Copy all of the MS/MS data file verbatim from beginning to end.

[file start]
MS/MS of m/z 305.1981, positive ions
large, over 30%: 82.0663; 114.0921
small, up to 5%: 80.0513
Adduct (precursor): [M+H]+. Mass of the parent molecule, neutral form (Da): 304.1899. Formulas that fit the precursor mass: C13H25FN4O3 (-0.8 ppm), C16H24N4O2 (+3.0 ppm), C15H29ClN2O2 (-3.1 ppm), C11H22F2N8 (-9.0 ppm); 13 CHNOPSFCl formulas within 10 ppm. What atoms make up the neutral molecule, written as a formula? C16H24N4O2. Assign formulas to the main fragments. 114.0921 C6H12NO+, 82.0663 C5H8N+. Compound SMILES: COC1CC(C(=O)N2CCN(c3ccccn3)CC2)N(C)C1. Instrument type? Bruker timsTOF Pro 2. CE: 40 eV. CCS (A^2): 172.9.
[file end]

MS/MS of m/z 305.1981, positive ions
large, over 30%: 82.0663; 114.0921
small, up to 5%: 80.0513
Adduct (precursor): [M+H]+. Mass of the parent molecule, neutral form (Da): 304.1899. Formulas that fit the precursor mass: C13H25FN4O3 (-0.8 ppm), C16H24N4O2 (+3.0 ppm), C15H29ClN2O2 (-3.1 ppm), C11H22F2N8 (-9.0 ppm); 13 CHNOPSFCl formulas within 10 ppm. What atoms make up the neutral molecule, written as a formula? C16H24N4O2. Assign formulas to the main fragments. 114.0921 C6H12NO+, 82.0663 C5H8N+. Compound SMILES: COC1CC(C(=O)N2CCN(c3ccccn3)CC2)N(C)C1. Instrument type? Bruker timsTOF Pro 2. CE: 40 eV. CCS (A^2): 172.9.